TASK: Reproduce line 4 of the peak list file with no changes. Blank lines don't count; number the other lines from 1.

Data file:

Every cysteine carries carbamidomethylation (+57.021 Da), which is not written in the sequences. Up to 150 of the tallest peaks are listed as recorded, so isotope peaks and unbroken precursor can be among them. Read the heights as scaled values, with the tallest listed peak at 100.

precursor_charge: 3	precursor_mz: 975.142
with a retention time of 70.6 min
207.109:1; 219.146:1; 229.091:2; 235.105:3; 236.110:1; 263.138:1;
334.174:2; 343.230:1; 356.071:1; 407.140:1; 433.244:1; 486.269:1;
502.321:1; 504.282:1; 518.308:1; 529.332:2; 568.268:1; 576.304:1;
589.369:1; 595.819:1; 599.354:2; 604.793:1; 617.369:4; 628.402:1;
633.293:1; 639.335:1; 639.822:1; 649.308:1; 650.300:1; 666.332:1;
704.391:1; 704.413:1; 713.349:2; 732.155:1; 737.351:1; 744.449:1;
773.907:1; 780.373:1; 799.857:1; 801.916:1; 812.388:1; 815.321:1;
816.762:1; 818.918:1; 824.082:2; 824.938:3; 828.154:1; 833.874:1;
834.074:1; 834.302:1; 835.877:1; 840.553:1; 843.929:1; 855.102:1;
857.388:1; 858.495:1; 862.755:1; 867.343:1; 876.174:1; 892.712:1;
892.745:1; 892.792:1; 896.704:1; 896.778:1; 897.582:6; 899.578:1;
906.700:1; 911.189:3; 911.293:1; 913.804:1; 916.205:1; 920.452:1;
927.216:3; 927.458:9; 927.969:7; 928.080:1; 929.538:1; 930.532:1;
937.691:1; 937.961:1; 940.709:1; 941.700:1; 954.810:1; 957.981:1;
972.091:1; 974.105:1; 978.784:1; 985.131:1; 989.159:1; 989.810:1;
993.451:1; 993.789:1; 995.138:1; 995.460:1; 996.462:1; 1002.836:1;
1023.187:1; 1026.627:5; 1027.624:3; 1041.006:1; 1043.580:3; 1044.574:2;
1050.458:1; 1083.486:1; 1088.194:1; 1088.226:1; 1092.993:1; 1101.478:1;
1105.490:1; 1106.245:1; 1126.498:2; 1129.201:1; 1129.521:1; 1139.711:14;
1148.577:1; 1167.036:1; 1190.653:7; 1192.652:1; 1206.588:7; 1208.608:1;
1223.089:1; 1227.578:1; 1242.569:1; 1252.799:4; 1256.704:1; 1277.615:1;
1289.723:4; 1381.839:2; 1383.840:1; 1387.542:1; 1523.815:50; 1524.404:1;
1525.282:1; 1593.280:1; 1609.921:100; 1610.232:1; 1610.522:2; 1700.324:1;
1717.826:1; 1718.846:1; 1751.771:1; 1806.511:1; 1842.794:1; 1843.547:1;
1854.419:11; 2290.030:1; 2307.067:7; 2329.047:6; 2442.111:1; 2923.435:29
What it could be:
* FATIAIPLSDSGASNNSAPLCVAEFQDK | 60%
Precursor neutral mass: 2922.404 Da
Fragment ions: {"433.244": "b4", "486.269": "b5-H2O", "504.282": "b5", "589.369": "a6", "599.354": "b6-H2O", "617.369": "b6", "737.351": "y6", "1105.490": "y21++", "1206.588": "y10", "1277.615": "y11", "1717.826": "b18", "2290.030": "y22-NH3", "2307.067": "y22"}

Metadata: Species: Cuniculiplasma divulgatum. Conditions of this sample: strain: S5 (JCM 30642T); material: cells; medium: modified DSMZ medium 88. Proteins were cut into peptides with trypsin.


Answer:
207.109:1; 219.146:1; 229.091:2; 235.105:3; 236.110:1; 263.138:1;